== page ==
E-scooter trial extended for the third time

E-scooter trial extended for the third time
Brendan Rees

The controversial e-scooter trial in the inner city has been extended for a further six months as the state government seeks to investigate “additional safety and compliance measures”.

As part of the extension, the state government will focus on developing a “refreshed education campaign” to roll out across the trial areas, focusing on safe rider behaviour, helmet use and e-scooter parking.

The trial was launched in February 2022 across the Melbourne, Port Phillip, and Yarra council areas – with more than eight million trips having been recorded under hire operators Lime and Neuron.

It is the third time the government has extended the trial after originally being scheduled to last 12 months. The most recent extension was made in October to “collect the most comprehensive dataset”.

The first extension in March last year included lifting a ban on private e-scooter use, as well as the age restriction of riders being dropped from 18 to 16.    

In announcing the latest extension on April 4, Minister for Public and Active Transport Gabrielle Williams said more work was needed on safety and compliance to ensure that e-scooters are safe “when they’re made permanent later this year”.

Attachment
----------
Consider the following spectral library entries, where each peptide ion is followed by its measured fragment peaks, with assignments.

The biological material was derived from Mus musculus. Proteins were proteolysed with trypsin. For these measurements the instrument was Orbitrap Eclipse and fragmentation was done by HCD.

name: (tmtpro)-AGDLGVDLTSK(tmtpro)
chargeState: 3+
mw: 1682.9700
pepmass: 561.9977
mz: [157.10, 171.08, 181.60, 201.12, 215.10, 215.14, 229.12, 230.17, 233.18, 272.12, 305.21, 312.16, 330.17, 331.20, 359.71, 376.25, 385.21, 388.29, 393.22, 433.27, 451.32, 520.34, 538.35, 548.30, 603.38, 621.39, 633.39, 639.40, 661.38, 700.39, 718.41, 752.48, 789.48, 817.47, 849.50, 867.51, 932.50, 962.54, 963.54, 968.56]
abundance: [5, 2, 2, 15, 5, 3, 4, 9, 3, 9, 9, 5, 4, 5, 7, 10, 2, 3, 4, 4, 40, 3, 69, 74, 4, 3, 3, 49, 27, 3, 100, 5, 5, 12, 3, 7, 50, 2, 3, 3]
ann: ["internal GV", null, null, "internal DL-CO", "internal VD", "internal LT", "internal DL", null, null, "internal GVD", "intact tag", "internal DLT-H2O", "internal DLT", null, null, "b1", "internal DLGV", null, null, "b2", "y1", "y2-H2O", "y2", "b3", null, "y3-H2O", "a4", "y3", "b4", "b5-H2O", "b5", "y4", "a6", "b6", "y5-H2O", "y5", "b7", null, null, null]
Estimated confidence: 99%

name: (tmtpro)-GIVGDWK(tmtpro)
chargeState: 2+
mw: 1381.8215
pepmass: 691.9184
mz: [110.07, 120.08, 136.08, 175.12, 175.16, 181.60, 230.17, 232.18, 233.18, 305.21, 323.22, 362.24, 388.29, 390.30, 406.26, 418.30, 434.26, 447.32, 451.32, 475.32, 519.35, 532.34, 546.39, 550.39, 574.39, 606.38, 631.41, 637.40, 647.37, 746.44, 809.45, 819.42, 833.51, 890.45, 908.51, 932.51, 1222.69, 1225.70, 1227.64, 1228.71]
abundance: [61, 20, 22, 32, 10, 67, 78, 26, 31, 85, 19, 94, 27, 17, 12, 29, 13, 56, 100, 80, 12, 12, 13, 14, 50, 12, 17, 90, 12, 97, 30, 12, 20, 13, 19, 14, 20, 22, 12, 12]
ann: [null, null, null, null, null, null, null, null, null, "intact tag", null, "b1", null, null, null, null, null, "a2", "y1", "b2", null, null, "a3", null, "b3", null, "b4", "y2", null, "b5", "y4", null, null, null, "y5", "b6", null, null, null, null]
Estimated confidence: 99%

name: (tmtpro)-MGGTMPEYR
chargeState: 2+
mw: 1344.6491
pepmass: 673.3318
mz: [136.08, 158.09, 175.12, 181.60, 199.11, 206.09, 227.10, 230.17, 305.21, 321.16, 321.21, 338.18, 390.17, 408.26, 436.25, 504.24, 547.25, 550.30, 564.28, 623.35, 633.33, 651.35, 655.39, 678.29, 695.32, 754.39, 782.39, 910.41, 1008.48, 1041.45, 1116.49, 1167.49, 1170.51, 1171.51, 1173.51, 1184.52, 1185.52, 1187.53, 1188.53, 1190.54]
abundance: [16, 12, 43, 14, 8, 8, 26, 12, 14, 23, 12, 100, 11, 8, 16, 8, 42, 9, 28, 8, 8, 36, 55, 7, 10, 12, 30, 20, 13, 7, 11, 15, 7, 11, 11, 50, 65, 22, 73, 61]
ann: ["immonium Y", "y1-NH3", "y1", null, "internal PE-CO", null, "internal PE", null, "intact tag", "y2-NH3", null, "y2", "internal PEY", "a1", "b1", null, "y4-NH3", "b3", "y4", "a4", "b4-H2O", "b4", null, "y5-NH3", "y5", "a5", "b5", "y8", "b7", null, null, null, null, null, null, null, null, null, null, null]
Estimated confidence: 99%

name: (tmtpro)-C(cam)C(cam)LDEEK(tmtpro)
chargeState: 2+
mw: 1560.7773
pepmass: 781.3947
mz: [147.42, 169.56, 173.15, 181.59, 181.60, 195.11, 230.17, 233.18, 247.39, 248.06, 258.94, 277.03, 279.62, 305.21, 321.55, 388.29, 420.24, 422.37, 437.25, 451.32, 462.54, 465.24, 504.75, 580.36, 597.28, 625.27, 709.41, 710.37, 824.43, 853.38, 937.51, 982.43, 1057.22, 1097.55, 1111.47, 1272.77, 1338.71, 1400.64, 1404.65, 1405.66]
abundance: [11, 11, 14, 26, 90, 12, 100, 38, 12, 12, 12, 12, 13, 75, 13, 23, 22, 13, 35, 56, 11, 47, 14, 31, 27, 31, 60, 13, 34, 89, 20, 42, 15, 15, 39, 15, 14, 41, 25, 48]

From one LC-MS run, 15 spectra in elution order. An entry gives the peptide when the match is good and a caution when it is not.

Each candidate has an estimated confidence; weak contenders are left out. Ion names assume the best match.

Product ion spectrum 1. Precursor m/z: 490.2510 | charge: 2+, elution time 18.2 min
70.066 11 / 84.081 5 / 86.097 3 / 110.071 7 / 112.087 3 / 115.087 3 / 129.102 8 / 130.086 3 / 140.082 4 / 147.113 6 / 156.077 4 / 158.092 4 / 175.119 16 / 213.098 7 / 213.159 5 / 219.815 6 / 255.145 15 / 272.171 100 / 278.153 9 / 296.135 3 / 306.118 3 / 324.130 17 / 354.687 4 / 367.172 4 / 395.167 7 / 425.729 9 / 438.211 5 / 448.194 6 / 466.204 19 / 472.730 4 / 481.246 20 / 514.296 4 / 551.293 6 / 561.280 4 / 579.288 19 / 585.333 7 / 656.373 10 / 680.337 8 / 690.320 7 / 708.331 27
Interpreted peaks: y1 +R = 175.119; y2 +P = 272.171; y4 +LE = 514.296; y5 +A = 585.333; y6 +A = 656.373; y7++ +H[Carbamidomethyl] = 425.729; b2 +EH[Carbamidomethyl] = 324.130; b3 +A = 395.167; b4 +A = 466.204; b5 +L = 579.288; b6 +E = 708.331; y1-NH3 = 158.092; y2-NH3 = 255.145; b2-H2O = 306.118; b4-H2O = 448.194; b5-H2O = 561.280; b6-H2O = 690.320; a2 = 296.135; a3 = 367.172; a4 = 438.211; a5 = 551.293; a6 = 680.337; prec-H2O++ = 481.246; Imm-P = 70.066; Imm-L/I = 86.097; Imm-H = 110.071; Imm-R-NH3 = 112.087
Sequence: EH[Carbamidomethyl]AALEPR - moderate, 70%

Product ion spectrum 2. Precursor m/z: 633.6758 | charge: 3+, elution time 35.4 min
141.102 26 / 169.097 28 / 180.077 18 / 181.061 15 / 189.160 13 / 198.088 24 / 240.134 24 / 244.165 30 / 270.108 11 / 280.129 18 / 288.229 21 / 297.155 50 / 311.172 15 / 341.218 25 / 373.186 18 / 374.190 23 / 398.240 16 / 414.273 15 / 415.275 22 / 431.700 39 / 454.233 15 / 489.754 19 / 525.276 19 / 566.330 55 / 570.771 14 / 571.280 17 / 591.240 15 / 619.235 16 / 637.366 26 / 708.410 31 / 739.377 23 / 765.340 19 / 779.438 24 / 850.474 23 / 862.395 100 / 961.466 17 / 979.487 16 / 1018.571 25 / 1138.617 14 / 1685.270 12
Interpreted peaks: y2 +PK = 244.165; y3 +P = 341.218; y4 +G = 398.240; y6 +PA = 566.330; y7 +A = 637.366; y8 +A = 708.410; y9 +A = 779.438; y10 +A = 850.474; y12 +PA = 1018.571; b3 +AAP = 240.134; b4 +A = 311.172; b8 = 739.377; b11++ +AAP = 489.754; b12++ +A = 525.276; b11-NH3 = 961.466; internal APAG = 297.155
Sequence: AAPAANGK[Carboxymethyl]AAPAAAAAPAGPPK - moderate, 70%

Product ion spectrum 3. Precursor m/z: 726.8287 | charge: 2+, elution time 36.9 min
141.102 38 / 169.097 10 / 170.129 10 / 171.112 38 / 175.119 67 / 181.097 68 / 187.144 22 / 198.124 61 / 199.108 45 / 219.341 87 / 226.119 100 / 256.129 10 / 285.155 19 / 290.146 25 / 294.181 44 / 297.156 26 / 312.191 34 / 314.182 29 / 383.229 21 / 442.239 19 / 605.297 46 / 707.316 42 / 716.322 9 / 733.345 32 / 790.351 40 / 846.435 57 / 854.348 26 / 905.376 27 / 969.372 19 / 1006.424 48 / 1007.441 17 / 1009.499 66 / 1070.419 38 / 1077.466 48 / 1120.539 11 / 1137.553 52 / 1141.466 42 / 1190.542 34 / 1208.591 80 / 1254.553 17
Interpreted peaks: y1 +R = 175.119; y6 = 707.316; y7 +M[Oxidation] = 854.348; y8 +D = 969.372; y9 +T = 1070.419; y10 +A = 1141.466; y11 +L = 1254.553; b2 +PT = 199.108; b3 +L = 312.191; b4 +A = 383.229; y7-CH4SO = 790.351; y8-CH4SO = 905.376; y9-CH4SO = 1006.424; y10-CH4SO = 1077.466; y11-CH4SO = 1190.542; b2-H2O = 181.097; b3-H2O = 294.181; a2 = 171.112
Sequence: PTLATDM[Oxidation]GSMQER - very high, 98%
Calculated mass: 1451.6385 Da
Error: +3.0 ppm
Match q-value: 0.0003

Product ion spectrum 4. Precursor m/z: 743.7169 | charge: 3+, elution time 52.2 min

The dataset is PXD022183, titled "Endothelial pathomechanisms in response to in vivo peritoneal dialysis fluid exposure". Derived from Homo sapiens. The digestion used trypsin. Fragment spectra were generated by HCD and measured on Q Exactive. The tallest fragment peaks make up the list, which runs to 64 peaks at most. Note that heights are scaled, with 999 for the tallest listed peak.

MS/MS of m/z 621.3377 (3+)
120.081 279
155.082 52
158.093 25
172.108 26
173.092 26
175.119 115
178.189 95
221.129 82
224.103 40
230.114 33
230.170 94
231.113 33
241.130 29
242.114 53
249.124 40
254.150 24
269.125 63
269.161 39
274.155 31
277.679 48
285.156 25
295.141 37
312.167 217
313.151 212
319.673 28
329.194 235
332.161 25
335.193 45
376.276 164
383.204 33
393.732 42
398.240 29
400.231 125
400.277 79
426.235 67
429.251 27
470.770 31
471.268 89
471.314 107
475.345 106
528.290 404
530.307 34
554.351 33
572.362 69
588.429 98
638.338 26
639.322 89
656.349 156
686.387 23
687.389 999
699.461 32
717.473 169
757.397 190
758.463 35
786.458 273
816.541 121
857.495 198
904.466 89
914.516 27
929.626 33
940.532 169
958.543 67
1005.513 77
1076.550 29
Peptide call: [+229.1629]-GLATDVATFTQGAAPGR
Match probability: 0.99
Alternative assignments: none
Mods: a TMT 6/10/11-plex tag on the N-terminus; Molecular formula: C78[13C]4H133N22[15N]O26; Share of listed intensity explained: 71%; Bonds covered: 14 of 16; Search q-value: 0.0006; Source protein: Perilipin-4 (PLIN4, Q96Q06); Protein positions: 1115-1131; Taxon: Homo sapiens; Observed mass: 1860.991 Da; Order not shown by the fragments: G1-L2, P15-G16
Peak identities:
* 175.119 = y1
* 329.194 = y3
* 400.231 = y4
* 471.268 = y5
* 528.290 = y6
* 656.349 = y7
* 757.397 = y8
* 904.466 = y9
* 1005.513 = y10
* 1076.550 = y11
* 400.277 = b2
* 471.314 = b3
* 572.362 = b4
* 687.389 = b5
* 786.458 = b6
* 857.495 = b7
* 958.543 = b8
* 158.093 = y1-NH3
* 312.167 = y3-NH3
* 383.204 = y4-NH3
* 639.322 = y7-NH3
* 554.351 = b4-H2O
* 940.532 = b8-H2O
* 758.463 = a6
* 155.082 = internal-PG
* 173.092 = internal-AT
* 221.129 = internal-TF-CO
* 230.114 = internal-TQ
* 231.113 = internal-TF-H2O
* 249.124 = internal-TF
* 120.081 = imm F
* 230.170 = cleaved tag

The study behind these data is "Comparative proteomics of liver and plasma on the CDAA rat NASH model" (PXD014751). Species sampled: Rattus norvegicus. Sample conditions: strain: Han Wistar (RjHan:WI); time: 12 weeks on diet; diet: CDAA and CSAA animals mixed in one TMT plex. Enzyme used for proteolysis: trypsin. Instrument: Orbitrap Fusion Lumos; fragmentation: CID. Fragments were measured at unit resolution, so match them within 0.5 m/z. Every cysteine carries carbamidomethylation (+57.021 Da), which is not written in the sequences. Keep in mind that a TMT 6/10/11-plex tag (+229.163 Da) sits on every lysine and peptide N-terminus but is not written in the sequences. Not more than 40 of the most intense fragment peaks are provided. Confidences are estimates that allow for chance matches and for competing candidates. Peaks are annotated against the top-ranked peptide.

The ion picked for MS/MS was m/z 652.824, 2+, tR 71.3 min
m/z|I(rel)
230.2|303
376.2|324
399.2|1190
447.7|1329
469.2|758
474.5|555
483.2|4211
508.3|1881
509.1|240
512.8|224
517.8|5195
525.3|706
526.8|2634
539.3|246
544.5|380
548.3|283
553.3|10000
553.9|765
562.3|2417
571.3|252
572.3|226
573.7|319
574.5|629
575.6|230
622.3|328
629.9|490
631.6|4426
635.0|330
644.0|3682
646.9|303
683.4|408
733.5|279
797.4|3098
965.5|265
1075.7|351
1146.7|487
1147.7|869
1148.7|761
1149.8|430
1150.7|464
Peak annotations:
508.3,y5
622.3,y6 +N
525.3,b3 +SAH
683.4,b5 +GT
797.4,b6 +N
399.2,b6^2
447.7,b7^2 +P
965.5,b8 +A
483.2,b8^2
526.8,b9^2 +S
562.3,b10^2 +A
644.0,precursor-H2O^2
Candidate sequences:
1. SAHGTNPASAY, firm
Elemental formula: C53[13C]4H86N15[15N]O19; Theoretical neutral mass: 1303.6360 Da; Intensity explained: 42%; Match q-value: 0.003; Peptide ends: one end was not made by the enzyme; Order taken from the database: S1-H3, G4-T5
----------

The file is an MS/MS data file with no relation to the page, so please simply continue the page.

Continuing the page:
“E-scooters are here to stay – they’ve proven popular among commuters, especially shift workers, providing an additional option to travel home safely,” she said.

 

In a statement, the government said data gathered during the trial period showed most e-scooter users “are doing the right thing,” it also indicated a need to improve compliance and riders understanding the rules.

 

Under the trial, riders must not ride on footpaths, always wear a helmet, be at least 16 years old, not carry a passenger and not drink and ride.

E-scooters must not travel at more than 20km/h and only be ridden on roads with a maximum speed limit of 60km/h or less. 

In January, the Royal Melbourne Hospital’s trauma program manager Kellie Gumm expressed concern about the dangers of e-scooter use as patients suffering serious injuries continued to climb.

According to the government, user surveys conducted by share scheme operators revealed about 28 per cent of e-scooter trips in metropolitan areas replaced a vehicle trip.

The current trial extension will run until October 4.

Inner-city business owner Steve Martinuzzo expressed his concern about the e-scooter trial, particularly with riders leaving the devices scattered haphazardly in various places.

“Every time I go outside in inner-city Melbourne, I see people riding these rentals without helmets, parking them in the most inconsiderate places, blocking footpaths for people with prams, wheelchairs or walking frames, riding dangerously or on footpaths etc,” he said.

“These scooters do have a place, but that they need to be better regulated to be fair to all.”

The state government said it would develop a guide for councils with best practice advice on how to manage e-scooter share schemes, including parking management and operator insurance requirements. 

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